Categorizing the Web
A perfect intelligence would not confine itself to one order of thought, but would simultaneously regard a group of objects as classified in all the ways of which they are capable.
Stanley W. Jevons, 1874.
We have known for some time that we humans tend to mentally categorize objects in order to facilitate our understanding of the world and to enable reasoning capabilities. Linguists and cognitive scientists suggest that categories are useful because they allow us to infer unobserved properties from observed properties. While it is certainly impossible for us to know everything about an object, we can observe only a few things (e.g., furry with four legs and barks) but still determine a lot about the object (e.g., this is a dog and most dogs are nice so I should not run away).
Meanwhile, the Web can be seen as another “world” of observable objects. The massive scale and complexity of the Web makes it essentially impossible for humans (and artificial cognitive agents) to come to grips with all but a very small slice of the content available. It is truly information overload. As one way to cope, Web scientists envision a “Semantic Web” in which content is given explicit meaning—a level of semantics greater than that provided by HTML, and through which intelligent agents can reason about the content found there.
The task of creating a more intelligent Web is one of categorization. Just as humans tend to work in categories as the basis for higher level reasoning, cognitive agents rely on categories to reason about objects on the Web. To be sure, much work has already been done along these lines to project us toward the Semantic Web vision. The notion of ontology as a formal description of concepts has caught on like wildfire. The first set of standardized ontology languages has already emerged (e.g., RDF, OWL) and researchers continue to work on improving the expressivity and reasoning capabilities of these ontology languages. While the need for formalized ontologies has gained enormous acceptance, there are still critics as to whether such an approach is even feasible given the scale of the Internet. Who is going to classify the Web? There are far too many objects and far too many categories for any individual or large corporation or government to make sense of it all.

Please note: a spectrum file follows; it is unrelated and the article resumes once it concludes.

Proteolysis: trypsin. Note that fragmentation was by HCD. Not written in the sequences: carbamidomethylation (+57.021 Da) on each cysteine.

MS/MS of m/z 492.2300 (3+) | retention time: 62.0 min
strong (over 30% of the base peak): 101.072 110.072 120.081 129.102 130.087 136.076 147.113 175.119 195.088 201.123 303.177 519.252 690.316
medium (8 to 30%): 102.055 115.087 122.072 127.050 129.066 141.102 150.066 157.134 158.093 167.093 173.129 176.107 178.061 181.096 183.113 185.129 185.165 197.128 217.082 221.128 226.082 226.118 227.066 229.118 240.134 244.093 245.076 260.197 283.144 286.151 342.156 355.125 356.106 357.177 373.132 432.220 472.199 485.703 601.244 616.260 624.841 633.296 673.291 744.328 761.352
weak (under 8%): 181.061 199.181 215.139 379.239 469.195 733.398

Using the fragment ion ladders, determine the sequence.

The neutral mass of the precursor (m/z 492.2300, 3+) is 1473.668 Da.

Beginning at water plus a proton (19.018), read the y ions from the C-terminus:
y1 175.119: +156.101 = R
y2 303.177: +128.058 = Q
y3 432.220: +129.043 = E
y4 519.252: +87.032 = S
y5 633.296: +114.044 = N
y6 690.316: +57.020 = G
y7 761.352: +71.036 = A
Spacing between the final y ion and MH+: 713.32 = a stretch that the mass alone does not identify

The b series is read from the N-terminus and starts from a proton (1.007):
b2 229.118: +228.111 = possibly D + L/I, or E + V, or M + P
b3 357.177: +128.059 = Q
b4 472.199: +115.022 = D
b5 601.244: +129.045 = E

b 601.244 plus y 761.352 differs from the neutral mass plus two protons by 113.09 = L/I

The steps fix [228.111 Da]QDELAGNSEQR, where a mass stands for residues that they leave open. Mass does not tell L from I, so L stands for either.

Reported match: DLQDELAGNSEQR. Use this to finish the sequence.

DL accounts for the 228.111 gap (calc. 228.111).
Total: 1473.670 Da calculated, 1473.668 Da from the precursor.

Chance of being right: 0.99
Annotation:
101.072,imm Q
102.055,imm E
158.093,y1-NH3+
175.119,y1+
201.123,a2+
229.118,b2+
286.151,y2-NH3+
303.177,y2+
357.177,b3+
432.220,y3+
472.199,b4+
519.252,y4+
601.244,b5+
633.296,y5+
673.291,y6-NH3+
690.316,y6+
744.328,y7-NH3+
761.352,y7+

Meanwhile, another phenomenon that has recently gained popularity is tagging. Tagging—at least as far as the Web is concerned—is simply the unstructured, unconstrained labeling of objects (e.g., such as web pages, books, people, etc.) by people on the Internet. While tagging is certainly useful personally (in the same way that labeling jars of spices in your kitchen is useful), much of the power of tagging is based on the fact that a single item may be tagged by hundreds or thousands of people. Presumably, many of those tags will agree, but there will of course be some outliers. But, despite the informal, unconstrained nature of tagging, it is still a form of categorization designed to help us come to grips with the Web.
Because each kind of categorization supports fundamentally different kinds of purposes and reasoning capabilities, it is unlikely that one scheme will emerge as the “end-all” mechanism for categorizing objects on the Web. Instead, the Semantic Web will emerge as a synthesis of categorization schemes, where each scheme provides only the specific reasoning services that it is good at, and leaves the rest to other schemes. The unanswered question, though, is how the different schemes will interact to form a fully integrated system. In this article I present some possible interactions among categorization schemes found on the Web.